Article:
12. #14 by Patricia Robertson on August 22, 2016 - 12:30 pm

    Another great post. Thanks, Kristen.

  13. #15 by Mary L Gorden on August 22, 2016 - 12:33 pm

    I keep reminding myself that it is a first book and I’ve only been working on my platform for a few months and my blog for even less time. So it’s always nice to hear from someone that has been there that I just need to keep working at it.

  14. #16 by Tom on August 22, 2016 - 12:36 pm

    Just loved this.

  15. #17 by sharonhughson on August 22, 2016 - 12:40 pm

    Lots of writers check their sales numbers all the time. The only time I’ve done that is when I was running the title FREE on Kindle or had done some other promotion. I just don’t see the point. I should be writing another book not refreshing the sales page.
    As you know, I’d rather go to the dentist and get a root canal without anesthetic than attempt to market my book. Good thing I have a Social Media Branding Jedi Master who won’t let me drop the whole author brand/platform thing.

  16. #18 by John Holton on August 22, 2016 - 12:44 pm

    Mary will be reading sometimes and complain about the editing that some authors do, or more than likely DON’T do. And it’s the little crap, things like to-two-too, “Bob and me went to the store,” run-on sentences, punctuation where it doesn’t belong, no punctuation where it does belong… really, even if you were taught by nuns who told you every time you misspell a word it drives another nail into the hand of Jesus, have someone else read your work before you publish it. I was in a writer’s group with two different people who published works before anyone else had a look at them, and both were riddled with SPaG errors, not to mention their stories made absolutely no sense whatsoever.

    When someone follows me on Twitter, I’ve learned to go read their feed and see what they’re putting out there before I follow them back. I don’t even bother reading DM’s, because nearly every one is “Follow me on Facebook and my blog and buy my book.” There are people who never put anything out there but “buy my book” messages. They really need to get a life…

  17. #19 by cbrae on August 22, 2016 - 12:45 pm

    I love your blog entries, they really speak the truth about today’s writing climate. Hope I meet you someday.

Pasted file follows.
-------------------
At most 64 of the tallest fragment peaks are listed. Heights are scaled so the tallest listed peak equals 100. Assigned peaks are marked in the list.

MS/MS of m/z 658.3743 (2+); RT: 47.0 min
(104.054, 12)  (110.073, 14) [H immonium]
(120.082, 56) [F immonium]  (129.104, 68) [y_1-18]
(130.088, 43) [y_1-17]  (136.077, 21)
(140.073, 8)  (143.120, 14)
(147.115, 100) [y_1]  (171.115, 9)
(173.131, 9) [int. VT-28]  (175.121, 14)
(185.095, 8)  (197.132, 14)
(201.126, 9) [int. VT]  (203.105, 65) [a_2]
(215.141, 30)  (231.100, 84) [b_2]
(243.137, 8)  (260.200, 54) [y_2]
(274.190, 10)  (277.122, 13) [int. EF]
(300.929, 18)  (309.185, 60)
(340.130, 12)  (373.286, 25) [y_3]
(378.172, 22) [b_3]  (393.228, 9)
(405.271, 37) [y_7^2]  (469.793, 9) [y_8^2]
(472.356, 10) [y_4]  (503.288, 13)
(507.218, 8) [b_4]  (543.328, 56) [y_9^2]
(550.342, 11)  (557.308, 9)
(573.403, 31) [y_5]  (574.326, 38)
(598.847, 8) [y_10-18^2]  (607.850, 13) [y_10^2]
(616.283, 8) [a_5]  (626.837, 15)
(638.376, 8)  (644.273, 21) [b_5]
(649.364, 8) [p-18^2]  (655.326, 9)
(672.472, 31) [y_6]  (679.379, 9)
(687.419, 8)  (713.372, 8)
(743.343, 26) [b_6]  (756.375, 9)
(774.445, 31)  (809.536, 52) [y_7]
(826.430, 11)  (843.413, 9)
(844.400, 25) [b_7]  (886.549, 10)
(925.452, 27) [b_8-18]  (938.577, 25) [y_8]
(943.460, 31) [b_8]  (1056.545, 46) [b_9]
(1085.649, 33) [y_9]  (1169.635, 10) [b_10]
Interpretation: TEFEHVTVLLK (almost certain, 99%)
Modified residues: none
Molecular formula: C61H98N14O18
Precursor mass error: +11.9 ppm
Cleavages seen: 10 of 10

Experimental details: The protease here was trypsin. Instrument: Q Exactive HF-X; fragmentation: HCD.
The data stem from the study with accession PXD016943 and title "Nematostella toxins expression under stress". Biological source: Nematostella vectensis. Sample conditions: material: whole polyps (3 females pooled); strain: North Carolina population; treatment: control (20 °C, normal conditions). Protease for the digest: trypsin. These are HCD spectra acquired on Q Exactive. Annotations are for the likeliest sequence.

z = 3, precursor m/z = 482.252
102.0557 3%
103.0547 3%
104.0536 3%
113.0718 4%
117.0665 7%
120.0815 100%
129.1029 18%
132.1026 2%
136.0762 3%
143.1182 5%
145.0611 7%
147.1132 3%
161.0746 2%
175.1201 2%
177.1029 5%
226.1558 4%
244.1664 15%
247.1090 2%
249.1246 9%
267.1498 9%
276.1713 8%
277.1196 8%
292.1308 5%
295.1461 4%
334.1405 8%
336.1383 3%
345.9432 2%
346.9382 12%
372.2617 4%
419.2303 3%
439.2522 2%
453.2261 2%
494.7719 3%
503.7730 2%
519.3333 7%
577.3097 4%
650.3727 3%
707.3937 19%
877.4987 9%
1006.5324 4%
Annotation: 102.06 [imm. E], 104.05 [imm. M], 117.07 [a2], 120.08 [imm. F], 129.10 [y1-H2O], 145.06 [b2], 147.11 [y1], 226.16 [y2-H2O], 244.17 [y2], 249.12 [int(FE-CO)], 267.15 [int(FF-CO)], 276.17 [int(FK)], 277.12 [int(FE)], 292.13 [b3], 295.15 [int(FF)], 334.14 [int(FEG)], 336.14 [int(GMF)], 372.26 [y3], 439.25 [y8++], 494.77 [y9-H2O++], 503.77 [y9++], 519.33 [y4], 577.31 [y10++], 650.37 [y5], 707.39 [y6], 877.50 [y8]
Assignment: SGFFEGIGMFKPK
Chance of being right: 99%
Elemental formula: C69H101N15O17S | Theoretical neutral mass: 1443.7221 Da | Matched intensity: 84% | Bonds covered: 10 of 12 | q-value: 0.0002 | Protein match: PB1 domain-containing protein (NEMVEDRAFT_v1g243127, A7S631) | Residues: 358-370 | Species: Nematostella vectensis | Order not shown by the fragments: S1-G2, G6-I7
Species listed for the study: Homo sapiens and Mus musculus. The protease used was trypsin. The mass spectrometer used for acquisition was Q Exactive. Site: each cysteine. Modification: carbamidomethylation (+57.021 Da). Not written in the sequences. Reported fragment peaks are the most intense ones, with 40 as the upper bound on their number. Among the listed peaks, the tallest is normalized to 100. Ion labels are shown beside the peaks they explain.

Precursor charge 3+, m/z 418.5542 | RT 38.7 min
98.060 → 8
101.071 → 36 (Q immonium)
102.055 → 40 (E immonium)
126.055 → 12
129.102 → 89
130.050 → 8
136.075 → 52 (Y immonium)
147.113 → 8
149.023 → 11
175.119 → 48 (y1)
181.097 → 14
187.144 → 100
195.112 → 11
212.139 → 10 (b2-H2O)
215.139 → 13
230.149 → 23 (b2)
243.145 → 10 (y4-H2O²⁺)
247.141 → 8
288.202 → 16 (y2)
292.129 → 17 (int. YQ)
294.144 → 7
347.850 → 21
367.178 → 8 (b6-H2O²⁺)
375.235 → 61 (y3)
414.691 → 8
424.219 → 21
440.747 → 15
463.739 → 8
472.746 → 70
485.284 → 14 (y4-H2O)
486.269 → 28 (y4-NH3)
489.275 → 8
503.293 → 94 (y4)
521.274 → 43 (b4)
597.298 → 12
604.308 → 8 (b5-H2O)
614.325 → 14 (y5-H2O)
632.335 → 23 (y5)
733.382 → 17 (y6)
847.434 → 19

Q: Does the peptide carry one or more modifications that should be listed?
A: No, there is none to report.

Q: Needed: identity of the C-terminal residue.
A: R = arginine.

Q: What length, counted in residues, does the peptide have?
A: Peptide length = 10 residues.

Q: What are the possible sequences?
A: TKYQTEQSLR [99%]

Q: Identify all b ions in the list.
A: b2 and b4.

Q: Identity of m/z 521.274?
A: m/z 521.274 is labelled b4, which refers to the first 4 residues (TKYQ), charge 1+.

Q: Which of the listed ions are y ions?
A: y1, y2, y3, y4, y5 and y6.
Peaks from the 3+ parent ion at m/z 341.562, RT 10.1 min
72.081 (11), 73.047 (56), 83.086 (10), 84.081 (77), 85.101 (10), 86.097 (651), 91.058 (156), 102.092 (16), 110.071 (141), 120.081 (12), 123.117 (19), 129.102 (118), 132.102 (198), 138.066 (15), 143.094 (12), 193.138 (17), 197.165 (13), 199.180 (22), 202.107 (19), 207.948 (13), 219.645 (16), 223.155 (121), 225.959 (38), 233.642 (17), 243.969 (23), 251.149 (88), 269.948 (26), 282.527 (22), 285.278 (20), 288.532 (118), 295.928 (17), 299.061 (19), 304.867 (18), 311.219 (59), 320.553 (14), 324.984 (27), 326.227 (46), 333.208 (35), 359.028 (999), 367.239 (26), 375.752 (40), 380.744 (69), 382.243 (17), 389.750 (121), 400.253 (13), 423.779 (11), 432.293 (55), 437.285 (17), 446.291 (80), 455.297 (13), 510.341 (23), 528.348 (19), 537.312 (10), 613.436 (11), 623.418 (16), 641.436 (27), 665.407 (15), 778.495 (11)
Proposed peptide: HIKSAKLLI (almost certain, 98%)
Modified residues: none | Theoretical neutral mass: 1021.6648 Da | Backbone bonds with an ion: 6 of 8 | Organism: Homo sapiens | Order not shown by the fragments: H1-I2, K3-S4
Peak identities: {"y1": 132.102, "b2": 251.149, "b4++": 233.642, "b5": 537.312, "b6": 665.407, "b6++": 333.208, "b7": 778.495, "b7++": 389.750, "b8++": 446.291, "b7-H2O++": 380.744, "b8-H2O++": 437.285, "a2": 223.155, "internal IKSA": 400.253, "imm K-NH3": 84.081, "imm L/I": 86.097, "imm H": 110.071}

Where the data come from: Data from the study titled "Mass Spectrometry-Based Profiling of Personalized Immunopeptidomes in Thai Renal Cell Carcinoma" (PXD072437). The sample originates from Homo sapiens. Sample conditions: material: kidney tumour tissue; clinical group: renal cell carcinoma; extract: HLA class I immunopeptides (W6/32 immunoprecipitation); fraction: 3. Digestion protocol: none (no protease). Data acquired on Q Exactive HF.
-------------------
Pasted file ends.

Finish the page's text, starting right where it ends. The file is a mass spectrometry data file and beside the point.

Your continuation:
18. #20 by anotherwarriorpoet on August 22, 2016 - 12:52 pm

    Great advice as always. So, when it comes to the eBook just sort of being there for when sales may break-out (based on a variety of things), how much control over that shift do I – the author – have?

    I recognize my book isn’t the best book ever, nor is it groundbreaking and revolutionary. I’m not the worlds best author nor am I life’s gift to readers. I’m just me. But, while the eBook is on the eSales Shelf, how much can I really do to build my name and brand so that when the following is there, the sales pick up?

  19. #21 by Alexis Rose on August 22, 2016 - 12:58 pm

    This is really interesting. My book has been out for a year, and Im thinking about rebranding, and starting on another book in September. Thanks for information. Alexis

  20. #22 by Icy Sedgwick on August 22, 2016 - 1:18 pm

    I stopped checking sales figures so it’s a nice surprise when I find I’ve sold something. I know I don’t have enough books yet!

  21. #23 by ariefarnam on August 22, 2016 - 1:34 pm

    Excellent post that I will be recommending to my students. It only lacks that one last bit, the odds on a writer making a living as an author are no better today than they were before 2006 and probably worse, given basic economic trends. That said, the idea that we have a bit more control over our platform now is a positive and true.

  22. #24 by Yecheilyah on August 22, 2016 - 1:44 pm

    Reblogged this on Pearls Before Swine and commented: